Truss Rod Adjustment?

Discussion in 'Hardware, Setup & Repair [BG]' started by Quadzilla, Feb 20, 2002.

  1. Quadzilla

    Quadzilla Supporting Member

    Hey all,

    I have a Fender American P Bass that I believe to be in need of a Truss rod adjustment. The action is a fair bit high down near the base of the neck and gets fairly low as it goes up to the nut. Symptoms are that it has more frett buzz than it should especially in the middle of the neck but it's not horrible, just more than it should.

    Here is my question, should I attempt a truss rod adjustment myself havning not done one before? If so, what is the proceedure? Should the strings stay on with full tension? Does turning the allen screw clockwise make it tighter thus giving more outward curviture? Anything else I should know?

    OR should I just take this to a tech? I'm a bit leary on this because I don't know any reputable techs in my area (Baltimore County, MD) and am worried that an inexperiance tech (or one in a rush) might screw it up worse. If anyone here does know a kickbutt tech in the area please let me know and I won't attempt this myself. Otherwise I may try it (pending responses here) because I am mechanically inclined and am rather meticulous and feel that I could and would take the time to do the job right provided I am armed with good information to do the job. Suggestions, etc.....
    :D ;) :p
  2. Whitey


    Jan 8, 2002
    Beckley, WV
    I was too in these same shoes about a month ago. Having never done any type of adjustment on an instrument. I came to the guys here at TalkBass and they gave me the information to get the job done. I also ended up doing a complete setup of my bass.
    1. You should loosen tension on the strings. You will have to retune anyway.
    2. with the bass in your lap pointing in the direction you hold it , if your rod adjustment is at the body as my Fender MIA P BAss is, insert the allen wrench and turn away from you. Only turn about 1/8 of a turn at a time. I mean let it set for a few hours because it will take some time for the neck to adjust. Many reccomends no more than a 1/4 of a turn a day. Be careful, you don't want to do more than this and have to go back and undue it trying to get it right.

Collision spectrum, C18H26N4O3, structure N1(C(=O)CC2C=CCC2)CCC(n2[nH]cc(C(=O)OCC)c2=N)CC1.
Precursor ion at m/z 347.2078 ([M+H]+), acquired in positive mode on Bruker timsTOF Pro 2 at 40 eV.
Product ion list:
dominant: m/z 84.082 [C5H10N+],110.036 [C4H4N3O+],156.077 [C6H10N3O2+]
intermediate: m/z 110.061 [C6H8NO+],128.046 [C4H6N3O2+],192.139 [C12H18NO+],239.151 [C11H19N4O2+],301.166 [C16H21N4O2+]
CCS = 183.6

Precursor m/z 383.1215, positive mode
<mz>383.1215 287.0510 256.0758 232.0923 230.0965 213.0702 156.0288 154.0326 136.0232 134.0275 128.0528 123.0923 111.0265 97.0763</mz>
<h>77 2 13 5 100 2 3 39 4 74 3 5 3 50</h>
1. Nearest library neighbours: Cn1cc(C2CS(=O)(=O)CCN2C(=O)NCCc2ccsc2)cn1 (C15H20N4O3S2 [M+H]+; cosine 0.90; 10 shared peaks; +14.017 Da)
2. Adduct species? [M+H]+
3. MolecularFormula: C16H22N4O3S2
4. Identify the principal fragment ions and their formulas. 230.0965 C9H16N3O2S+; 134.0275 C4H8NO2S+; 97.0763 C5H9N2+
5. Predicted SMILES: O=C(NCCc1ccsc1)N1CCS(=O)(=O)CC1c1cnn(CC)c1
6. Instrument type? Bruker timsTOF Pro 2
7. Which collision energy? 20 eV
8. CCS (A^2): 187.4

3. Re-tune your bass.
    Good Luck
    Try the setups forum to get specific details on the correct setup of the bass and give it a shot. You will feel great to know that you can adjust your own bass to your feel.
  3. Quadzilla

    Quadzilla Supporting Member

    Thanks Whitey!!:D So what does turning the truss clockwise do to the neck as opposed to counter-clockwise? From your description, it sounds like I will be turning it clockwise. Also, did doing this resolve your issue and was your issue similiar to mine?

    Thanks again!
  4. JMX

    JMX Vorsprung durch Technik

    Sep 4, 2000
    Cologne, Germany
    It's not necessary to do only 1/8-turns, 1/4-turns are perfectly safe.
  5. Bassstud1

    Bassstud1 Supporting Member

    Sep 23, 2001
    LaPorte Indiana USA
    I received a used MM5 from the brown truck. It was almost unplayable. I turned the truss rod about a 1/4 turn nothing appered to happen. I put it in the gig bag, and took it to the local music store (about 3 hours later) to ask about it. When I whipped it out wa-la it was almost like a new neck.
    I know it seems a little scarey at first, but your first time in jail will be too. Have a good day. And good luck.
  6. LunarDave


    Feb 5, 2002
    Leeds, UK
  7. Quadzilla

    Quadzilla Supporting Member

    I gave it a 1/4 turn on the truss last night and viola, she was a new bass this morn!!! Thanks to all of you!!!!
  8. geshel


    Oct 2, 2001
    Gack - I thought turning it clockwise *tightened* it, therefore increasing the back-pull and lowering the action?
  9. that is correct!'re not wrong.

    tightening the truss rod lowers the action and causes the neck to bend upwards.